10 things to bring trail running | Great Lakes Guide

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10 things to bring trail running

Published June 1, 2018

How do you run? On a treadmill? Around town? Maybe you don’t run at all! No matter what you’re used to, trail running is a great change to your regular routine. And if you don’t run already, then it’s a great way to boost your cardio while enjoying gorgeous scenery and fresh air.

But trail running is unique to other running and hiking activities and it’s important to be prepared. Luckily, you have Great Lakes Guide to help you out. We are spilling all the beans here to give you the most helpful trail running tips for beginners!

Trail running is like the Goldilocks of traditional running and hiking. You should bring more stuff with you than you would with traditional running, but not as much as you would with traditional hiking. There’s a “just right” middle ground.

Here is a list of 10 things to bring trail running, so that you have everything you need to be prepared, but won’t be bogged down by too much weight.


Trail running shoes

These are by far the most important item. When you run on a trail, your feet are constantly hitting the ground at different angles over varied terrain. Because of this, you should invest in trail running shoes with lots of support. Be aware of different terrain — is your trail composed of mostly hard rocks or softer dirt? Is it muddy or dry? Is it smooth or bumpy? This could also help you decide on the perfect pair of trail running shoes.



Of course you need clothes to run! For trail running specifically, you want lightweight, breathable clothing. Try to get synthetic fabrics that are quicker to dry than cotton. Layers are always useful, especially if you’re moving up in elevation, where the air can get chilly. Socks, and extra socks! For trail running, we would suggest you get specific socks made from synthetic fibers that are designed to “wick” off moisture. Also bring something for the rain, like a waterproof jacket or splash pants, just to be extra safe.


Extra set of clothing

Bring an extra set of clothing in case you get too sweaty or something rips. If you drove, you can keep your dry change of clothes in the car; otherwise, you can just keep it in your backpack.


Water (and a way to carry it)

You probably don’t want to have a traditional bottle of water in your hand the entire time you’re running. Instead, go for a handheld water bottle designed for runners. They often have hooks to attach to yourself and padding to avoid chafing on your wrist. Another option is a waist belt that you can easily tuck your water bottle into. For longer runs and to really free up your hands, you can bring a hydration pack or vest, where the water reservoir is integrated into your backpack with a tube that lets you drink without ever taking your pack off. You can also bring sports drinks to help replenish your electrolytes.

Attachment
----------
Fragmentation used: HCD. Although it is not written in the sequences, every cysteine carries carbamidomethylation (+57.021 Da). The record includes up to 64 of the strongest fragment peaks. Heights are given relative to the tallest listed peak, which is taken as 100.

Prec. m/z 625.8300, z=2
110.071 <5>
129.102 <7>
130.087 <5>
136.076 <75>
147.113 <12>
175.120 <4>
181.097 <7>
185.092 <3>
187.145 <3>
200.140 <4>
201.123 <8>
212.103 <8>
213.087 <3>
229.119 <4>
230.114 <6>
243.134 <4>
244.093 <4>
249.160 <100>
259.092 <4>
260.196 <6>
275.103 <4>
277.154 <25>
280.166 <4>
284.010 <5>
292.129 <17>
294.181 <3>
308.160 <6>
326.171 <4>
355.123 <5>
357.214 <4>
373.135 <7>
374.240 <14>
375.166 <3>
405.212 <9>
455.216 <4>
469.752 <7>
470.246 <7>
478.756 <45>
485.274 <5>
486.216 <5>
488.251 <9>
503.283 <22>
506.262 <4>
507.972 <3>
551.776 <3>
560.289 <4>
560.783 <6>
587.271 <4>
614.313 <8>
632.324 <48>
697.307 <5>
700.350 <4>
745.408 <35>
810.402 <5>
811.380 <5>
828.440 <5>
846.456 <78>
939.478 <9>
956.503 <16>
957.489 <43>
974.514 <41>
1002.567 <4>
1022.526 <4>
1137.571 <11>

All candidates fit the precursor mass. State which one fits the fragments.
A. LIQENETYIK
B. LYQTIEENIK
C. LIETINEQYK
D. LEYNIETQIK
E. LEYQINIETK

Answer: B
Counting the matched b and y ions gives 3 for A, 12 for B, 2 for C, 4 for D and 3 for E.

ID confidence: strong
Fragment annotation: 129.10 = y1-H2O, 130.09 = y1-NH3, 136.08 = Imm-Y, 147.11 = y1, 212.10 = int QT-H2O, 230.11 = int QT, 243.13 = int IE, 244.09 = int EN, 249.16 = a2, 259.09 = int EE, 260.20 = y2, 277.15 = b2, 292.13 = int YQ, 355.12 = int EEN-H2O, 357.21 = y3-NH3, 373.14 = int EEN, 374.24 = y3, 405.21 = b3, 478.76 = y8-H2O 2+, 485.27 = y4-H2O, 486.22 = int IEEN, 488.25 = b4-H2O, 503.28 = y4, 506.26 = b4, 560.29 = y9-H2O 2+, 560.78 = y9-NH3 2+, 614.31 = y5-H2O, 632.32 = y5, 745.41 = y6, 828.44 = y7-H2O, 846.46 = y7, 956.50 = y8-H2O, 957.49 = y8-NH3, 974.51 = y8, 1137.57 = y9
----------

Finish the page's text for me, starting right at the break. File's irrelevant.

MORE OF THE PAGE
You’re going to have to carry your basic essentials — even the basics like your wallet and keys. If a waist belt can fit everything, then great! Otherwise, you should bring a backpack or bag with you. But for trail running, you want to be as unencumbered as possible. A light, minimalist backpack is ideal. You don’t want a backpack that’s bouncing around with every step on the ground. When wearing a backpack, make sure that you have a layer of clothing between your skin and the pack to avoid chafing.



Bring food to refuel throughout your run. You want to be smart in the type of food you bring. Take snacks that are energy-packed and full of protein.


Sunscreen/Sun protection

Always put on sunscreen before going outside (yes, even if it’s cloudy). You can also bring other sun protection items, like a hat and sunglasses, if you’d like.



You will probably have your phone, but you should always bring a paper map or take a look at a trail map before you leave, just in case. Many parks have brochures with maps and signs along the trail, if you need to keep track of your route!


First aid kit

You may not need to take a full first aid kit, if you can’t fit it in your bag, but you should absolutely bring a small medical kit in case of emergencies. This kit should contain bandages, disinfectant, pain relievers, tweezers, instant ice pack, and a flashlight.


Running gaiters

Gaiters are pieces of fabric that you slide on over your shoe and cover your ankle up onto your shin. These are great for muddy trails, but they also help stop gravel and dirty from getting into your shoes (which can interrupt your run).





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